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Aurora Cigar Box Ferrari Dino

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  • Aurora Cigar Box Ferrari Dino

    Click image for larger version  Name:	aurora ferrari dino yellow (2).jpg Views:	5 Size:	40.6 KB ID:	445141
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    I haven't added any new Auroras in some time, luck of the draw I guess. I'm a bit picky in that I don't really care for the "chrome" paints of later issues because they are usually damaged, and handling only makes the damage worse. And the chrome paints typically have the "speed wheels," which I simply despise....but that is my personal preference, not trying to sway anybody's opinion. I know it seems contradictive in that I like chrome like finishes on others like Hot Wheels and Johnny Lightning, but the overall quality of those models with metal bodies and often metal bases and quality wheels makes a huge difference.

    Aurora repurposed some of their well known at the time slot car bodies, so they are made of plastic. Could say these are early "resin" models, and also serve as a good demonstration of the finer casting details possible in small scale in resin / plastic compared to zamac. That is why I prefer the bodies molded in color with the metal hubs and rubber tires. Judging by the likes of the recent NEO small scale models, I think others have noticed the same material advantages. Of course, value - especially at retail - has intrinsic qualities that go beyond the effort and attention put into a model on the peg. Weight, also known as heft, holds an unconscious connection to quality and that is a quality that resin models by default simply do not have.

    Auroras are easily broken, so finding unbroken examples can be a challenge of its own, but well worth it when one can hold one of these in their hands (non-chrome, of course, don't want to ruin the paint). What Aurora lacks in heft, they more than make up for in fine detail. In the day, Aurora banked on their racing prowess and reputation, which helped their Cigar Box non-powered cars along, but all of that is long ago history lost on so many newer collectors who haven't come to appreciate these often overlooked gems...yet.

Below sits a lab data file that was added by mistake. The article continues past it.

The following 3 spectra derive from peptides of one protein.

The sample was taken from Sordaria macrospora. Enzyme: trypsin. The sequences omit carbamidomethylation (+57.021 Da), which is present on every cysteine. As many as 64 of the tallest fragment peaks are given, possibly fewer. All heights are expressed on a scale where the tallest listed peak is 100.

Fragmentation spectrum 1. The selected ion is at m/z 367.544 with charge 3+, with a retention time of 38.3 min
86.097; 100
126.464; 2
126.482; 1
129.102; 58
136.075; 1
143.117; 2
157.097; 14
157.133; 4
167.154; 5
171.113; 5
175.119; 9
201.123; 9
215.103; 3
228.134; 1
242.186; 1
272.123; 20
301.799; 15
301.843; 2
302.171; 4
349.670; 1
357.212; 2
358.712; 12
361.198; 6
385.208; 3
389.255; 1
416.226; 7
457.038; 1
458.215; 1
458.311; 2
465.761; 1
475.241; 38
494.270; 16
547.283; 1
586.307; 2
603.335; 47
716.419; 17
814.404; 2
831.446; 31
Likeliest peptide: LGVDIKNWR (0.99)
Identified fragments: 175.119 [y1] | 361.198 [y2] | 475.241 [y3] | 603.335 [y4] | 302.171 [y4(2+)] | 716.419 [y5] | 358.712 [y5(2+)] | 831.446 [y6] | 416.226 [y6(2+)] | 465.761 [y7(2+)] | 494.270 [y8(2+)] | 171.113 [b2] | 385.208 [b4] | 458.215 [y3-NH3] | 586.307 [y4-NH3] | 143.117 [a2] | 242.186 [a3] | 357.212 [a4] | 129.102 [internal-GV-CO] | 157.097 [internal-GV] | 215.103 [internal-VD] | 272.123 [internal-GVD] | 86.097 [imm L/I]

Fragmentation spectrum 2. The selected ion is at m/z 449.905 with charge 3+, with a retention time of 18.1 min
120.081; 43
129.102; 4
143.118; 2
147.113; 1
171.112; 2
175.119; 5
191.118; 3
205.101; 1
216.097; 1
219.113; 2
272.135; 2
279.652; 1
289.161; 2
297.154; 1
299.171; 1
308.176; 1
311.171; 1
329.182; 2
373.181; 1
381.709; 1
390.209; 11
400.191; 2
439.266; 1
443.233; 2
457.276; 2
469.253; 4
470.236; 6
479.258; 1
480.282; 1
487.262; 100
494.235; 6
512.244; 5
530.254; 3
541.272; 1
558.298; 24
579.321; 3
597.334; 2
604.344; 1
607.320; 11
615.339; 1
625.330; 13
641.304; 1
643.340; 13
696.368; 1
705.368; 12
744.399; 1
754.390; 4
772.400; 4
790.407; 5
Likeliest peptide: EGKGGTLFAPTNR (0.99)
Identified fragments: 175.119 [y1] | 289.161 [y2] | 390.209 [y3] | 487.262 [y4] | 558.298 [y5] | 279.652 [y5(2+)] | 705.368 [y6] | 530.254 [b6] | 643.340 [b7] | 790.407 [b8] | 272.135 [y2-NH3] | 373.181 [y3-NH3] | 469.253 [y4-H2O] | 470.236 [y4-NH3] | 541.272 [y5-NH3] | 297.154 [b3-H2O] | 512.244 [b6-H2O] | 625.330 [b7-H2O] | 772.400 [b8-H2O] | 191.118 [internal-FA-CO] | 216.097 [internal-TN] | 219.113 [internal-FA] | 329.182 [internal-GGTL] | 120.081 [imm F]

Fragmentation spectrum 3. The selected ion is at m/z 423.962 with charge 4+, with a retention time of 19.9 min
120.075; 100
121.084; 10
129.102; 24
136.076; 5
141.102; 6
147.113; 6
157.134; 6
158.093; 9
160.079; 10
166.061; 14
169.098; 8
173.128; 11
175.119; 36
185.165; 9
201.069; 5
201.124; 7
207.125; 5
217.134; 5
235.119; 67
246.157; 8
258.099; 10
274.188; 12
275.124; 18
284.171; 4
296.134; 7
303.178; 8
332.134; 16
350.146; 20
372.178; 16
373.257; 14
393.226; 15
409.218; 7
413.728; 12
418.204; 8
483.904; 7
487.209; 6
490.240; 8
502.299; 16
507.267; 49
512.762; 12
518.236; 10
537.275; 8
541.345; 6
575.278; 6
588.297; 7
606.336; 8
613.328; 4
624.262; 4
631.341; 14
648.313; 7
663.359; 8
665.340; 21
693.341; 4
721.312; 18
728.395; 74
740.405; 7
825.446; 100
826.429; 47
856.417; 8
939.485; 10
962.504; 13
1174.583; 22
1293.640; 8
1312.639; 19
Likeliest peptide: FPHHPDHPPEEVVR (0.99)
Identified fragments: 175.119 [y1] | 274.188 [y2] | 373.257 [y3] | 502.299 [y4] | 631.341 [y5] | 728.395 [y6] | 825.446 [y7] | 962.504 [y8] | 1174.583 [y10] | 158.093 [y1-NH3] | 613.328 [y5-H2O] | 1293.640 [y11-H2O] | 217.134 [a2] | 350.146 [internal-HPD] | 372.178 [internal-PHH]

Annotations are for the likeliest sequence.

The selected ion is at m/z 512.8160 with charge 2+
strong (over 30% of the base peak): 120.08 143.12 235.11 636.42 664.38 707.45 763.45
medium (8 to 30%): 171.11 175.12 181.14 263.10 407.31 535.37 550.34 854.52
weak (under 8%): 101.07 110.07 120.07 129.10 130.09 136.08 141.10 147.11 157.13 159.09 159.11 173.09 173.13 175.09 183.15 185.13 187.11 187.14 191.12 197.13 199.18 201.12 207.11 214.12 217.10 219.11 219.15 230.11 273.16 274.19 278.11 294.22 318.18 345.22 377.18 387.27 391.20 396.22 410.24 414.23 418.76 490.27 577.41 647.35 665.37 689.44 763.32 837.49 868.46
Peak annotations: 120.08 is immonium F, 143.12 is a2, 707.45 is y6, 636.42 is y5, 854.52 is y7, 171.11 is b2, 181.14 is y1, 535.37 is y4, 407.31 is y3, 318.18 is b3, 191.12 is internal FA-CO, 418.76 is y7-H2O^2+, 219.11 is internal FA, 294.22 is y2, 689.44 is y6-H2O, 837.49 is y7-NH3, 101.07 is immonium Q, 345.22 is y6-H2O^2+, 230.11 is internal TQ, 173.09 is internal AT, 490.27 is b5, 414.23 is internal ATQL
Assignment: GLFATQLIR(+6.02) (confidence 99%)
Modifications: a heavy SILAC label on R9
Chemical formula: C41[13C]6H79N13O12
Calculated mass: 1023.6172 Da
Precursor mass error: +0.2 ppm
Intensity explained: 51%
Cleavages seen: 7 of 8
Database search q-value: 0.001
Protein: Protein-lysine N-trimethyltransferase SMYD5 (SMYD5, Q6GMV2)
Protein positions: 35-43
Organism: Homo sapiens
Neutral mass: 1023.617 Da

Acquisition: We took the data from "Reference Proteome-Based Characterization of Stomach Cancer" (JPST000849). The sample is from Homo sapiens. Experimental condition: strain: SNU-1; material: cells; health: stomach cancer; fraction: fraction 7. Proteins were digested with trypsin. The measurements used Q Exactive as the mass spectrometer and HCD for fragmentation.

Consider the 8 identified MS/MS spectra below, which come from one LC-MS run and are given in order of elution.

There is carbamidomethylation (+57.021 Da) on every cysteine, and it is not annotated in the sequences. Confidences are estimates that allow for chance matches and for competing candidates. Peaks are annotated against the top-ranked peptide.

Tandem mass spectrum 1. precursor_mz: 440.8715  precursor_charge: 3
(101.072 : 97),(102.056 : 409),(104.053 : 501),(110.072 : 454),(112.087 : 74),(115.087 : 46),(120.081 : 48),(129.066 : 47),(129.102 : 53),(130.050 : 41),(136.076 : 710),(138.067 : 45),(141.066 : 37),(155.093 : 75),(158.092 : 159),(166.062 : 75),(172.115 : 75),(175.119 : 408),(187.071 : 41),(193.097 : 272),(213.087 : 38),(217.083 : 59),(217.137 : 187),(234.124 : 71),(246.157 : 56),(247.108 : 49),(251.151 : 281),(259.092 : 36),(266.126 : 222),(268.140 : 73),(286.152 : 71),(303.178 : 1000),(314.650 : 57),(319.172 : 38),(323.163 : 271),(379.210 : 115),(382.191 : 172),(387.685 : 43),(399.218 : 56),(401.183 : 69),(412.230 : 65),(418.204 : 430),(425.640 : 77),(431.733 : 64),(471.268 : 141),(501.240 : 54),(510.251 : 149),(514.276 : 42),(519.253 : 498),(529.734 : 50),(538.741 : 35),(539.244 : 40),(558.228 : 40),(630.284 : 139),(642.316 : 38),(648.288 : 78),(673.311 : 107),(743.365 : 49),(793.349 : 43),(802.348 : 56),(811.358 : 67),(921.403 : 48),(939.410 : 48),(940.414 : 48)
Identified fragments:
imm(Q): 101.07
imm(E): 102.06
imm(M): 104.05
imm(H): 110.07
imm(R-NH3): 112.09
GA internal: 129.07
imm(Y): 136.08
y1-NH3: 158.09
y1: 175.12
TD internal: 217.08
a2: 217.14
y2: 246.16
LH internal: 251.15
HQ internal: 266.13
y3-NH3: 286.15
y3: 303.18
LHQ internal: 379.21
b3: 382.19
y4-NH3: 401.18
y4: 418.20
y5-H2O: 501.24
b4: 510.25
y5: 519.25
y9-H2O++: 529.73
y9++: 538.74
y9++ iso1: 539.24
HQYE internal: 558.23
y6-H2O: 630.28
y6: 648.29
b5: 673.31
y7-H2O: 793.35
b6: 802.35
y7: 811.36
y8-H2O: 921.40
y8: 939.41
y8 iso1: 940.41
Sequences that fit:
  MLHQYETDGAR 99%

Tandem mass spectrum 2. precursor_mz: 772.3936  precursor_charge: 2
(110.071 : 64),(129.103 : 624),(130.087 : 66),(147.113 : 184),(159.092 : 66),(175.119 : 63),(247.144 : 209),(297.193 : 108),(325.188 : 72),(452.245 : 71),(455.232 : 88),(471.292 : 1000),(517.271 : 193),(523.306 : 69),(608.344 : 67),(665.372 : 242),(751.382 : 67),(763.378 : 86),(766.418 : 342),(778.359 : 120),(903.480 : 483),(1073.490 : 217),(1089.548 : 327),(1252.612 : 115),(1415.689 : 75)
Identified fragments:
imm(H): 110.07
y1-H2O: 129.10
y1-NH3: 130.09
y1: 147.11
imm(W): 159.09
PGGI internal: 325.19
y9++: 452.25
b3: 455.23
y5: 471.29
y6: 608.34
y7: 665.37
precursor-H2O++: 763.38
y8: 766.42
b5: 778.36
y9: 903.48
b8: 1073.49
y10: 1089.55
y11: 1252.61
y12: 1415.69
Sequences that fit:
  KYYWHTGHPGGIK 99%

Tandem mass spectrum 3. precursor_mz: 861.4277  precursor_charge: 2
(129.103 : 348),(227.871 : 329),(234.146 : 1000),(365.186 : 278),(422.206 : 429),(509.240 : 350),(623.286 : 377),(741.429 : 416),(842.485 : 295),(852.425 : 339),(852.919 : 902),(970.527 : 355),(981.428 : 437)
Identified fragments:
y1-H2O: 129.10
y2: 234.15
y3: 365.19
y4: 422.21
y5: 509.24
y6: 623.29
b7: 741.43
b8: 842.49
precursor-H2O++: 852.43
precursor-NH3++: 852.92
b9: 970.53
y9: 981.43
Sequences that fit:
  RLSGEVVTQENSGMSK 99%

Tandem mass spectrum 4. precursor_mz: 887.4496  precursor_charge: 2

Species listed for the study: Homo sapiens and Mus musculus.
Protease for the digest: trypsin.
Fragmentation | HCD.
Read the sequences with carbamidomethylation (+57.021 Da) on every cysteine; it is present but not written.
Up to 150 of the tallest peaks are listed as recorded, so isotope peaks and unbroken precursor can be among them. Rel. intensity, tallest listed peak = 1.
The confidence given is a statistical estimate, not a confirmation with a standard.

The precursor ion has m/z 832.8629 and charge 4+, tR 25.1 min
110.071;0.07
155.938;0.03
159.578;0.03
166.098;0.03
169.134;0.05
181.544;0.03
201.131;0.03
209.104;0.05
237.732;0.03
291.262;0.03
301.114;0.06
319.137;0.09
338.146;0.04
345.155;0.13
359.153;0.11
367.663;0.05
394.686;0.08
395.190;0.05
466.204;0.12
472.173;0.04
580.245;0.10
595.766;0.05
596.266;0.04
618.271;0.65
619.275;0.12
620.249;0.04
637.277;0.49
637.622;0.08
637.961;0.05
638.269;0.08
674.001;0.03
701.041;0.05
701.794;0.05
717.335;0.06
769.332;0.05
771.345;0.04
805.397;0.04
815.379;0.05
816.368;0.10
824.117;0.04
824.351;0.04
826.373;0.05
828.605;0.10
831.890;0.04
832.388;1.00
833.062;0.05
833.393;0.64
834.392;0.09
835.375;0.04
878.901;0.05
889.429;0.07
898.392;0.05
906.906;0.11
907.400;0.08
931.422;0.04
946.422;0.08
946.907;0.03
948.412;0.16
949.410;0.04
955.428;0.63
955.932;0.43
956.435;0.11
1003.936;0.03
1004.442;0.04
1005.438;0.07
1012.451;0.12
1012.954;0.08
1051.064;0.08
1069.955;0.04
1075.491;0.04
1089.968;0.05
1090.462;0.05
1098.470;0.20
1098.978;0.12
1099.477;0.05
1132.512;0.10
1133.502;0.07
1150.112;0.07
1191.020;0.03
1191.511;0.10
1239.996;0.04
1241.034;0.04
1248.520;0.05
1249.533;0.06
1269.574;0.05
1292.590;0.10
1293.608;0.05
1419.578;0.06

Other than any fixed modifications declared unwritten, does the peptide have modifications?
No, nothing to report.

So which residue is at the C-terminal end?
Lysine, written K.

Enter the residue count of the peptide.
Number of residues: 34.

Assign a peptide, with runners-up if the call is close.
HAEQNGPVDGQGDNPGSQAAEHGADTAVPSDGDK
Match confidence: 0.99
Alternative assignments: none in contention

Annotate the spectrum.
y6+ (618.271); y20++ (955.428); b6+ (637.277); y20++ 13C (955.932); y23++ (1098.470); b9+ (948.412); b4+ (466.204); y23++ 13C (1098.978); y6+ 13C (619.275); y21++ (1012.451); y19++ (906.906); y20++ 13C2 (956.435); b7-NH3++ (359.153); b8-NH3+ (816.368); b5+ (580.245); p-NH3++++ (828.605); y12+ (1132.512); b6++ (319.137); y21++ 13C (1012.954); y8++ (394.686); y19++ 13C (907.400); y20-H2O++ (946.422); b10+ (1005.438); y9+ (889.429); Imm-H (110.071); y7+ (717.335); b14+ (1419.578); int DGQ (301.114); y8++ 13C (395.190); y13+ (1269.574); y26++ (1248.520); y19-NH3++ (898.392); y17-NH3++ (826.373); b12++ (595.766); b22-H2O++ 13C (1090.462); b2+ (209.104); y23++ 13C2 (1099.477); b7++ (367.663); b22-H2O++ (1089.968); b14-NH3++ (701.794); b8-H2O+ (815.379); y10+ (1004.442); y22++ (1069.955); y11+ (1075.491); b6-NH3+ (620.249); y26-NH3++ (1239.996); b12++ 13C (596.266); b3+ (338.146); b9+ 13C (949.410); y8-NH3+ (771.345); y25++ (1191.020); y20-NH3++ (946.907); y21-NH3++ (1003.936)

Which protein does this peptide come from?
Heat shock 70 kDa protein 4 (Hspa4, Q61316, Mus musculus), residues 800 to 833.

Last edited by jt3; 06-03-2022, 09:32 PM.
    The image file limits have been reset. Upper limits now are 100,000 when we have some images that exceed 5,000,000. I've set the pixels for no more than 1000 across the longest side, so if you resize to that all should be well. (The limits are larger than what I typically use, and my images turn out just fine, so I know it shouldn't be a problem)

    Thank you for your understanding.

  • #2
    There are some differences, as it appears that with some, they shaved one or both posts to fit the new chassis, thus if you've done like I have before, and tried to use a playworn example on an Auto World chassis, it can be a pain in the rear.

    Nice one! I have a pink chrome version with the high-speed wheels.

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    • #3
      an interesting read..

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      • #4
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        Last edited by jt3; 06-06-2022, 06:17 PM.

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        • #5
          I always liked these cars as a kid- they had some models that were'nt made by other diecast manufacturers at the time. My favorite was the '67 Ford Galaxie coupe. It is next to impossible to find these nowdays (aside from eBay) without broken/,missing A-pillars. They were not made to take a beating.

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          • #6
            Click image for larger version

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            I never found the Ford (at a price I was willing to pay), but did land this Riviera...
            The image file limits have been reset. Upper limits now are 100,000 when we have some images that exceed 5,000,000. I've set the pixels for no more than 1000 across the longest side, so if you resize to that all should be well. (The limits are larger than what I typically use, and my images turn out just fine, so I know it shouldn't be a problem)

            Thank you for your understanding.

            Comment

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